16 Ways to Save Buying in Bulk
Now that we joined Costco and are having a blast with the Grocery Game we’re shopping in a whole new way. You have to set some rules for yourself, or bulk buying will end up turning into bulk spending! Here are some tips and tricks for successful bulk buying.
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1. Take a calculator. If the unit price isn’t posted, figure it out with your calculator.
2. Set a limit each week. For example, only spend $20 on buying extras, or buy two extra items a week.
3. Calculate break even points. Determine exactly what the cost-benefit is for each membership level. The 2% rebate at Costco cost us an extra $40. That’s $166 a month spending to break even.
4. Use a recipe generator. Use Super Cook to find meals to make from the ingredients you have on hand. It’s great for using up items you bought on sale. I also like to use it when I have no idea what to make. Just enter the ingredients you have on hand, and it will generate a list of choices!
5. Find substitutions. Use The Cook’s Thesaurus to determine food substitutions. In case you bought a bunch of mustard seeds but don’t know what to do with them, you can find they substitute for wasabi powder or horseradish. This will open up the recipes searches.
6. Stock the pantry. Not sure where to start? Check out a pantry list and food storage guide for some inspiration.
7. Split it. Split the bulk buys with a friend if you won’t use it all.
8. Mark your calendar. For 6 months and 11 months to reevaluate if you are still saving money.
9. When in doubt, don’t buy. Can’t remember the price at another store or figure out if you are really getting a good buy? Skip it and wait until you are home to figure out if the price was really amazing.
10. Try samples. If you don’t know if you will like the chicken pesto pizza, don’t buy 20! Wait until you see a sample and try it first. Or buy one at the grocery store.
11. Separate donations. Keep a bag or box in your pantry for items to donate to a food pantry. If you get a free item that you know you won’t use, immediately separate it and put it directly in the box. Keep it full for food drives and you won’t have to donate your regularly purchased items.
12. Store food properly. It’s important to store the food correctly right when you get home. Freeze what you won’t use within a short time frame, or it might spoil… spoiling any of your savings.
13. Take the pantry challenge. The Pantry Challenge involves eating an entire meal just from food you have on hand. Do this regularly, and you’ll use up some of the food that has been sitting around in your pantry.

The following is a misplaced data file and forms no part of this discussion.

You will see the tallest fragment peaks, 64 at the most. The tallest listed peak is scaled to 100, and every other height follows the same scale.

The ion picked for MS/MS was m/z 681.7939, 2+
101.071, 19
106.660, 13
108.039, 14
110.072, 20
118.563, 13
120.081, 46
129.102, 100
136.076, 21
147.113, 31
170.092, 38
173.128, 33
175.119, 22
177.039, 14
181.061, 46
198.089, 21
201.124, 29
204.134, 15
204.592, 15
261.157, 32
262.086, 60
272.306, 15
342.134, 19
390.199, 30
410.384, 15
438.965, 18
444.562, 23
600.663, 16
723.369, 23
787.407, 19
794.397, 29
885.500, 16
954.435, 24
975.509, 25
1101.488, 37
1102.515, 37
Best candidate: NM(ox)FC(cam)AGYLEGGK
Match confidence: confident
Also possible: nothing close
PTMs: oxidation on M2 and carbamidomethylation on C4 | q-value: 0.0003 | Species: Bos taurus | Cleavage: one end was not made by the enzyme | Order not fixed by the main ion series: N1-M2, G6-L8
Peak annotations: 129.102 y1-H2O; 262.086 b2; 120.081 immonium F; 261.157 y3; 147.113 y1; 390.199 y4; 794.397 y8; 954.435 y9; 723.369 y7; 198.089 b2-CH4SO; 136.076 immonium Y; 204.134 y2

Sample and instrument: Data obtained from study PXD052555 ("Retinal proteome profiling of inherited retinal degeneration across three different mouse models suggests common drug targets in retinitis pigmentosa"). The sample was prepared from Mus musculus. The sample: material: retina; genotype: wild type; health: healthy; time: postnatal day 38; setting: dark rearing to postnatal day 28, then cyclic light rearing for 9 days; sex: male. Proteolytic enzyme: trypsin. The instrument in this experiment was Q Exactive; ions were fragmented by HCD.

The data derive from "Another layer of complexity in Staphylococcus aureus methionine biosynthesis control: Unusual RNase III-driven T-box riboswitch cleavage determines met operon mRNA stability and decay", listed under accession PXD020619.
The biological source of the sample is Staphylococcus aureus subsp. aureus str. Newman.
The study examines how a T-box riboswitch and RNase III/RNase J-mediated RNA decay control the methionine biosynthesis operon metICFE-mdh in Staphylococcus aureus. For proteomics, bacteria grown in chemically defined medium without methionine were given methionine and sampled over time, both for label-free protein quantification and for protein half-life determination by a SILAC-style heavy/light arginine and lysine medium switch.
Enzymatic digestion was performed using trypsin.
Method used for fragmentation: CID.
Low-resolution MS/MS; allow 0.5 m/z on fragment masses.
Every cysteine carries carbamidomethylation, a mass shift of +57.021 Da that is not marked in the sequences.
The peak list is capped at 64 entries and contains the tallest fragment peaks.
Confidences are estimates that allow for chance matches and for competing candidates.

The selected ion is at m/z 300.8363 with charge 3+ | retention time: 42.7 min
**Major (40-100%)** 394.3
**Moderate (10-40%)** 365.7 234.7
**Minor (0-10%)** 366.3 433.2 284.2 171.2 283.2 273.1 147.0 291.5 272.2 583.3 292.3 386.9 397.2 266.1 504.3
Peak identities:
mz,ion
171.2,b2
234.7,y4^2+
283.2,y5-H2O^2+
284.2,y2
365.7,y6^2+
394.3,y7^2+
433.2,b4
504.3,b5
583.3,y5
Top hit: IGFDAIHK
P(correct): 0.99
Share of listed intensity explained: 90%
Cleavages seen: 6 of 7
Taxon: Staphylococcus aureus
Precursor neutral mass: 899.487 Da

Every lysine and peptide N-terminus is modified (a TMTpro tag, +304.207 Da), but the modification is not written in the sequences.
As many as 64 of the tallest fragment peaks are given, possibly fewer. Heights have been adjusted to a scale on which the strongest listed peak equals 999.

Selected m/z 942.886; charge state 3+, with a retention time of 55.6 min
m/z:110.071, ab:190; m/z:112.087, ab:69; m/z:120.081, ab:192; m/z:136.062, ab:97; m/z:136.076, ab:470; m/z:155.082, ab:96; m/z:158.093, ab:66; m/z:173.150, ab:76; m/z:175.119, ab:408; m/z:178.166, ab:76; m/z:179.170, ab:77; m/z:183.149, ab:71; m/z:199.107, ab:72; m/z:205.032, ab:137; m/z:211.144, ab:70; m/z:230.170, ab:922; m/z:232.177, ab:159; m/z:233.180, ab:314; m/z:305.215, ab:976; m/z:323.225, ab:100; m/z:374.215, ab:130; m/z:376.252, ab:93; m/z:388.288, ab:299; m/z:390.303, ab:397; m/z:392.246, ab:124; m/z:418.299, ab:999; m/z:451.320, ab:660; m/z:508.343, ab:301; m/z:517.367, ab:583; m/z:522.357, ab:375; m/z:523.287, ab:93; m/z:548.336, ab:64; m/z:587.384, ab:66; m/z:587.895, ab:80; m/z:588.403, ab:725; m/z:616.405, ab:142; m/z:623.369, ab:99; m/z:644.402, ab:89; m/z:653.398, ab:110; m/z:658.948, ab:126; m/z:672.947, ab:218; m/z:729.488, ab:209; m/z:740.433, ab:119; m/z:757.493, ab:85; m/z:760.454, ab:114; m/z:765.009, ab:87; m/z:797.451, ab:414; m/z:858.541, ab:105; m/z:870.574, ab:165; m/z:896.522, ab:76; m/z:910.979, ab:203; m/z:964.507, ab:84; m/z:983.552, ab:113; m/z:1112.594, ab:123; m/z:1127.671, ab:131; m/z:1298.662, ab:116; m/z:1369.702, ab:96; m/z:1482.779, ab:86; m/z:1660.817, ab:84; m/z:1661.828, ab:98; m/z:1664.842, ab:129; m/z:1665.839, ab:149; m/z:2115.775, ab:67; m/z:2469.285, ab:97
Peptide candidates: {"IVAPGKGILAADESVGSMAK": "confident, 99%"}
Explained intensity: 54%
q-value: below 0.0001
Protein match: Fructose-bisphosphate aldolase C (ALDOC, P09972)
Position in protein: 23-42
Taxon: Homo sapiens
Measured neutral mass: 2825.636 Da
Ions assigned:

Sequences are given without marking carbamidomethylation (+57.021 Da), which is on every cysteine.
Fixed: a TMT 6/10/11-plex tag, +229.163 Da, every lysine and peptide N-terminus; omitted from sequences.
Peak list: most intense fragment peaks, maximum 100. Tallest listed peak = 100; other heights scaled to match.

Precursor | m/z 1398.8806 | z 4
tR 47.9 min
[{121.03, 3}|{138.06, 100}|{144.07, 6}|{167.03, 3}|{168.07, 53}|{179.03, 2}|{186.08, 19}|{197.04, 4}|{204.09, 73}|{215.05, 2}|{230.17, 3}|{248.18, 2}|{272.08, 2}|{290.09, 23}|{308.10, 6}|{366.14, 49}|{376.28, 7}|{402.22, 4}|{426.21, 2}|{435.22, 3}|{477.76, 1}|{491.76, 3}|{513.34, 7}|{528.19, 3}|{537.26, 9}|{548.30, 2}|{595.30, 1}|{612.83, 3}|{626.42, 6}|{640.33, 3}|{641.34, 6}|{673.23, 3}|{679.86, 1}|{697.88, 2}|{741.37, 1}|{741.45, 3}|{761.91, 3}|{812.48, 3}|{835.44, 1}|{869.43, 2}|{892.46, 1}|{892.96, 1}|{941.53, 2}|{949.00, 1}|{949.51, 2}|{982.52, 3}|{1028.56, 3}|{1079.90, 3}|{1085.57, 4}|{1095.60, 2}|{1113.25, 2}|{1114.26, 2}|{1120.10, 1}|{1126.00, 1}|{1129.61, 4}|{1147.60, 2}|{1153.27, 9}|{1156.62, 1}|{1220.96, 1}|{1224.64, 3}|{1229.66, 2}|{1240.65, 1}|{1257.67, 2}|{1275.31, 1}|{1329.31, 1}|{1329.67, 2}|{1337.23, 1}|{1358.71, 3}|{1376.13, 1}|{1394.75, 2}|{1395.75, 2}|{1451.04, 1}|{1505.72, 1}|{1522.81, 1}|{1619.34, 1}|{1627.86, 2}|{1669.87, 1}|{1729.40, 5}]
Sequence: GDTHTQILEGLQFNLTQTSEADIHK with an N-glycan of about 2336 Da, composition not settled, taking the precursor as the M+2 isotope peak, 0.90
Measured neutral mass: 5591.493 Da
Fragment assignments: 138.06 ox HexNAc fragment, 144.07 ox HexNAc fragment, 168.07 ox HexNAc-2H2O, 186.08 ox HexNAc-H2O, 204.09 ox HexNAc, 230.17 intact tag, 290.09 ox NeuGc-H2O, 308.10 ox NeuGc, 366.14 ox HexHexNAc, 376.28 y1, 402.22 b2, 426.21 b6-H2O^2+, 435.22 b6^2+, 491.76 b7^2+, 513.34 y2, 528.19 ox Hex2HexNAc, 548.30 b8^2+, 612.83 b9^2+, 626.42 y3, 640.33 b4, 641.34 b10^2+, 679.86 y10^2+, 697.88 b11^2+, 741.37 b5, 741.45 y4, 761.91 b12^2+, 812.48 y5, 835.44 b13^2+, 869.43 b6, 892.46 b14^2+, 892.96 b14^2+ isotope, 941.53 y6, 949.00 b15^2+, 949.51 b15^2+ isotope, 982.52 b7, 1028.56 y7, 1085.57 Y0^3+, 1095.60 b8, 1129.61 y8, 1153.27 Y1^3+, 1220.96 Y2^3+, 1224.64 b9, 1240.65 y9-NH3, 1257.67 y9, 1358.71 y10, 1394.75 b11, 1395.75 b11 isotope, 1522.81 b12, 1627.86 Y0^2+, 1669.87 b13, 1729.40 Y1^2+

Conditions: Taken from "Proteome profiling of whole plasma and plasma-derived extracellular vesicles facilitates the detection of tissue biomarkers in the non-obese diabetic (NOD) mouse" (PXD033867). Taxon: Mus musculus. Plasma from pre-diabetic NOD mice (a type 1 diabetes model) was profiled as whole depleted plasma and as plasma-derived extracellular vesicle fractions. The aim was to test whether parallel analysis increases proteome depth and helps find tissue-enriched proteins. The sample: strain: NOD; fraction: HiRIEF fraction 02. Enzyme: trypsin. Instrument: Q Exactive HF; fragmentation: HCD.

14. Remember one item. When you are trying to compare prices, just try to remember the price of one item each trip. That way the number will stick and you’ll be able to check the price next time you are at your regular store. Over time, you’ll be able to compare all of your typical items.
15. Keep your dispensers. Keep your last container for a smaller size. When buying in bulk, it will be much easier to transfer usable amounts to an easier container to dispense from.
16. Coordinate holidays. If possible, plan ahead to make the the same dish for holidays and gatherings. You can buy the ingredients in bulk saving money. I always bring green bean casserole to family holidays, so I bought a case of all the ingredients.
Photography: Water Bottles by LeeBrimelow
A quick note: pleeeease don’t buy water bottles in bulk. Buy a pitcher with a filter, and a refillable bottle.
I’m an advocate of buying food in bulk as a means for saving.
I think these are great suggestions. I really like super cook – what a great site.
Food in bulk MIGHT mean one is BOTH buying low quality food made to withstand storage for long periods and eating it after storing it even longer in our shelves.
I have found great deals and then bought food in bulk, but I must admit that it hardly was healthy food.
We make a trip to Sams’ Club once a month to buy specific items in bulk. Unfortunately, the items on our list last month are not always in stock this month (much like Walmart). So we try to stay somewhat flexible in our purchase of substitutes and multi-month purchases. We also constantly compare prices to see if prices of the same item are cheaper at other stores. For example, diapers may be cheaper at Sam’s one month, and then cheaper at Walmart the next.
Any suggestions on how to prevent bugs (usually moths) from getting into bulk foods?
A reoccurring problem for me. Thanks.
It should be interesting to see how the downturn in the economy will make what percentage of people drop the health food in favour of the not-so-bad and not-as-healthy variety. Especially bulk canned items. For example, I find that I really notice a difference when eating a canned soup as opposed to a home made recipe for vegetable soup. However, I think many will easily throw out the organic items.
Ooops sorry. I think that last comment was a bit off topic. 🙂
Al: Moths… unfortunately, I don’t have any suggestions, maybe one of the readers will have a tip for you.
Keep everything in Large sealed glass containers.
We live in the woods in northern Canada and bugs and moths are normal around here.
We leave a florescent light on in the bathroom on the main floor and in the laundry room (in the basement). Bugs are attracted to the light. Our bathroom counter gets lots of bugs as does the basement floor. The counters in the kitchen, diningroom etc. are virtually bug free.
We also keep a few spiders in the corners of the rooms- they help eat the bugs. (the really huge spiders we take outdoors- and no, we’re not talking trantulas or other dangerous ones!).
Also cedar shavings in a jar (less toxic than mothballs) could be put in a corner of the cupboard/ storage area keeps away moths ( think grandma’s cedar chest for blankets).